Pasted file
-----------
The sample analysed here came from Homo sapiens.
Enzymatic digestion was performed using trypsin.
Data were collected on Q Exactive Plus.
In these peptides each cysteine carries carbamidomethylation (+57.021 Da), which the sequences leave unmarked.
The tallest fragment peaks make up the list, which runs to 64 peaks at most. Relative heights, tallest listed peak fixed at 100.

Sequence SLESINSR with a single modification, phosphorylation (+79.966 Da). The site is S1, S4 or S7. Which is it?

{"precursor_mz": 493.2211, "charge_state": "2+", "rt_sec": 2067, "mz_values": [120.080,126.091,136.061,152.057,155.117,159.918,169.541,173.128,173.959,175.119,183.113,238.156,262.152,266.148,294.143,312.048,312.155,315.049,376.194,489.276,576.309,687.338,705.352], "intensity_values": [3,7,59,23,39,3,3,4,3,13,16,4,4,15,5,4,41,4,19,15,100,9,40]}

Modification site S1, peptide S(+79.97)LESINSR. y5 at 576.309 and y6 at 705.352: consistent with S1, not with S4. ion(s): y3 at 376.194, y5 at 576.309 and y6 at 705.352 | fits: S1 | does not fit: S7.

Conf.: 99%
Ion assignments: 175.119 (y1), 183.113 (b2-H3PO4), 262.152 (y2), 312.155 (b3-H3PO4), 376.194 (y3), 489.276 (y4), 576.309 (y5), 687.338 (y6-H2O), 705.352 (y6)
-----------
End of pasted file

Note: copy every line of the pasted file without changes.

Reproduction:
The sample analysed here came from Homo sapiens.
Enzymatic digestion was performed using trypsin.
Data were collected on Q Exactive Plus.
In these peptides each cysteine carries carbamidomethylation (+57.021 Da), which the sequences leave unmarked.
The tallest fragment peaks make up the list, which runs to 64 peaks at most. Relative heights, tallest listed peak fixed at 100.

Sequence SLESINSR with a single modification, phosphorylation (+79.966 Da). The site is S1, S4 or S7. Which is it?

{"precursor_mz": 493.2211, "charge_state": "2+", "rt_sec": 2067, "mz_values": [120.080,126.091,136.061,152.057,155.117,159.918,169.541,173.128,173.959,175.119,183.113,238.156,262.152,266.148,294.143,312.048,312.155,315.049,376.194,489.276,576.309,687.338,705.352], "intensity_values": [3,7,59,23,39,3,3,4,3,13,16,4,4,15,5,4,41,4,19,15,100,9,40]}

Modification site S1, peptide S(+79.97)LESINSR. y5 at 576.309 and y6 at 705.352: consistent with S1, not with S4. ion(s): y3 at 376.194, y5 at 576.309 and y6 at 705.352 | fits: S1 | does not fit: S7.

Conf.: 99%
Ion assignments: 175.119 (y1), 183.113 (b2-H3PO4), 262.152 (y2), 312.155 (b3-H3PO4), 376.194 (y3), 489.276 (y4), 576.309 (y5), 687.338 (y6-H2O), 705.352 (y6)